750 million phones could be vulnerable in massive SIM security flaw

The New York Times reports that a security researcher has found a vulnerability in the encryption used by some mobile SIM cards that could let hackers remotely take control of a phone,” Aaron Souppouris reports for The Verge. “The flaw relates to cards using DES (Data Encryption Standard) for encryption — it’s an older standard that’s being phased out by some manufacturers, but is still used by hundreds of millions of SIMs.”

“Karsten Nohl, the founder of German firm Security Research Labs, discovered that sending a fake carrier message to a phone prompted an automated response from 25 percent of DES SIMs that revealed the cards’ 56-bit security key,” Souppouris reports. “With that key in hand, Nohl was able to send a virus to the SIM with a text message. The virus allowed him to impersonate the phone’s owner, intercept text messages, and even make carrier payments.”

Souppouris reports, “DES is used in around three billion mobile SIMs worldwide, of which Nohl estimates 750 million are vulnerable to the attack.”

Read more in the full article here.


    1. Although I agree that some hackers are without purpose except to wreck things, many are actually very bright and useful in creating useful inventions and benefits to mankind.

      You, on the other hand, could use a civil tongue and be respectful of those who have to read your vulgar post.

  1. What do sims actually do? All a phone does is connect to a network and send and receive data of varying types. Surely a password and other user input data would suffice?

    1. http://en.wikipedia.org/wiki/Subscriber_identity_module

      A subscriber identity module or subscriber identification module (SIM) is an integrated circuit that securely stores the international mobile subscriber identity (IMSI) and the related key used to identify and authenticate subscribers on mobile telephony devices (such as mobile phones and computers)….

      A SIM card contains its unique serial number (ICCID), international mobile subscriber identity (IMSI), security authentication and ciphering information, temporary information related to the local network, a list of the services the user has access to and two passwords: a personal identification number (PIN) for ordinary use and a personal unblocking code (PUK) for PIN unlocking.

      IOW: Your phone isn’t getting onto anyone’s mobile network without a programmed SIM card.

      1. I know what a SIM does, but why can only a SIM do it? Why do we need a SIM to connect to a mobile network but we don’t need one to connect to a wifi network or any other secure service? What does a SIM do that passwords couldn’t. You can transfer your number from one SIM and/or network to another so fundamentally there is nothing on it that you definitively need to use your phone. Why can’t we have an ID number(s) and password(s) that in combination with network settings just allow us to configure our phone for whatever network(s) we want to use?

        1. Well, on CDMA networks (such as Verizon or Sprint), there is no SIM and the IMSI is stored on a built-in circuit in the phone.

          The concept of divorcing carrier-related information (phone number and the associated subscription plan) from the actual handset provides additional flexibility for the subscriber. While Americans are generally fairly oblivious to this flexibility, elsewhere in the world, it is often critical. The ability to move the SIM card from one phone to the other, without having to call the carrier every time and have them port the number from one phone to the next (with the inevitable temporary loss of service during the transition) is a very popular feature. Many people have several handsets, and they use different ones for different purposes, but prefer to keep the same number. Moving the SIM card from phone to phone makes this extremely easy (women have phones of various colours to match purses / outfits). It also work the other way; for people who travel overseas, it is critical to be able to take out their American AT&T SIM and put in the local Vodafone SIM in order to have a local number in UK, for example (making it easy for locals to reach them, without having to make an international call to America). On Verizon or Sprint, this is simply impossible — your phone number (and the associated plan) is locked to one single phone, and you just can’t switch phones without a complicated song-and-dance with your carrier. Since there is no SIM card, you can’t take that Sprint phone overseas and use a local SIM card (unless the phone is a “world phone”, with an additional SIM card for global roaming). To someone used to the flexibility of SIM, this is simply baffling.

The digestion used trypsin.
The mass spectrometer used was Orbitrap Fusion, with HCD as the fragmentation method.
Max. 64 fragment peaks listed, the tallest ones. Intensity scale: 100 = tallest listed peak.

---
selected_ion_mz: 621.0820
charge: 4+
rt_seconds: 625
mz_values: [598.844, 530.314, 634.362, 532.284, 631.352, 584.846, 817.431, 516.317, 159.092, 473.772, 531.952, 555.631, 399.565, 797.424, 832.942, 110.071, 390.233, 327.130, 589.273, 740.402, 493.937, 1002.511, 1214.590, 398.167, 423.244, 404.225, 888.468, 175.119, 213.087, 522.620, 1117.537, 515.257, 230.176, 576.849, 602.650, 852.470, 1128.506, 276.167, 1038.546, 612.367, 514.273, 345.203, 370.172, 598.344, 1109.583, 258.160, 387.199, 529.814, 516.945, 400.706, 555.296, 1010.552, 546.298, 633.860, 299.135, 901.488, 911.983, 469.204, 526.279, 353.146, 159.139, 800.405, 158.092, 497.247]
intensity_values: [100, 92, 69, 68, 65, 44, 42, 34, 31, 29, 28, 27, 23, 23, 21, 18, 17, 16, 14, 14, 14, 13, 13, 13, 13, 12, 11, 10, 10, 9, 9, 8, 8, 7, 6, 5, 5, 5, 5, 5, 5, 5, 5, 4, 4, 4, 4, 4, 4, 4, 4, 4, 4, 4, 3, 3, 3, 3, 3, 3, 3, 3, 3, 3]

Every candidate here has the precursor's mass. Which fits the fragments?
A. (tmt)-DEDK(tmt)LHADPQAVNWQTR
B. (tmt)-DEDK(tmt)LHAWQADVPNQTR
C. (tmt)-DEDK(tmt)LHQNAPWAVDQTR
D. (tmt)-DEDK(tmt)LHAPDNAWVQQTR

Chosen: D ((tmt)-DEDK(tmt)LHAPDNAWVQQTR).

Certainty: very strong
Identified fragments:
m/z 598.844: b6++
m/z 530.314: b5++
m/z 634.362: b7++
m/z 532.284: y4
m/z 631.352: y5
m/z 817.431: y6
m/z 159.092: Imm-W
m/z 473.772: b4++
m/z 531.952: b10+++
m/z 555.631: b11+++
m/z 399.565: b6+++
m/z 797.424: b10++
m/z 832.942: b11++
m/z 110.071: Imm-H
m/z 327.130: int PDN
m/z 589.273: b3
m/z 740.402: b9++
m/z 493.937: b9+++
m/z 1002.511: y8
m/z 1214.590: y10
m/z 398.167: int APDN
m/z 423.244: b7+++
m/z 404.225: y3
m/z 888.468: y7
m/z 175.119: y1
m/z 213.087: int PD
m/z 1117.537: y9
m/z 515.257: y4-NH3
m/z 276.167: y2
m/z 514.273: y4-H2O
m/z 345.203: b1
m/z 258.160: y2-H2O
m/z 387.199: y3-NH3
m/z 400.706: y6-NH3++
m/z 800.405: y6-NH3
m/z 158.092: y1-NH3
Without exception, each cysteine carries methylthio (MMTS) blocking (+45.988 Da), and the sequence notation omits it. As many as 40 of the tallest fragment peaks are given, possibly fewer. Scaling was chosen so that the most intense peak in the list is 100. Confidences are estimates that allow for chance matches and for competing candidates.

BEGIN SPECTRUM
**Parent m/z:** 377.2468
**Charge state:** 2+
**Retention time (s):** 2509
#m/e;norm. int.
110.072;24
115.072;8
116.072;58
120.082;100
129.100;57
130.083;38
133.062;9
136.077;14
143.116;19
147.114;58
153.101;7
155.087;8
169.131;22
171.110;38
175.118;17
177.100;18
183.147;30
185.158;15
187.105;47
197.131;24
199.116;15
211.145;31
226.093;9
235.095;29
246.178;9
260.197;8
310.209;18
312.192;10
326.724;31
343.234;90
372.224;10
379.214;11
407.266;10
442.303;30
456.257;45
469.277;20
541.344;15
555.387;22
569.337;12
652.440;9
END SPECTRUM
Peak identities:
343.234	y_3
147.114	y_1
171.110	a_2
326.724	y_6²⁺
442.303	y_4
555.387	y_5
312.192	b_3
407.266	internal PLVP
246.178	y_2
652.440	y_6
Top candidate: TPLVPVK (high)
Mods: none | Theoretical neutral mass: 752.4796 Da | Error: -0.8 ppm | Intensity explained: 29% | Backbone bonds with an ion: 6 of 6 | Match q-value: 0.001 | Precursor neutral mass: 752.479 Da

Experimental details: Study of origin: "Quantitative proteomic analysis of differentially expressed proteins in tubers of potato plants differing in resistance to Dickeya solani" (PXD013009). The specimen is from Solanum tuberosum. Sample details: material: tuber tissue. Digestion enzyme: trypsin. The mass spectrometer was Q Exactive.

1. That still doesn’t explain why we need a SIM rather than entering in some sort of login data to connect to the appropriate network and identify what your number is. You could have multiple profiles akin to multiple sims and just switch between them as you see fit. Why are phone networks fundamentally different than any other communication service? I have a voip phone in my office and I can just unplug it an plug it into the internet wherever I am and it will work I don’t need a SIM for it. If I want to change providers (assuming they support the physical device and protocol) I just switch my accounts. A sim may save having to know all the applicable information, but on that basis why do we use passwords for other things, things we would arguably want to be more secure? Since you’d have to have both phones with you to physically switch the SIM from one to the other, it would hardly be more inconvenient to “log out” on one, then log in to the other.

            1. We need a SIM because there is no comparable alternative technological solution today. Some may remember the noise from a few years ago that Apple was purportedly advocating for a development of a “virtual SIM” solution, which looks very much like what you are describing. Whether this initiative still exits (or it ever even existed), no movement has been made to that effect. We still have wireless carriers binding the customer account to the physical SIM and having the customer put that SIM into the phone of their choice, with no obvious chance of the technology ever moving towards some virtual solution.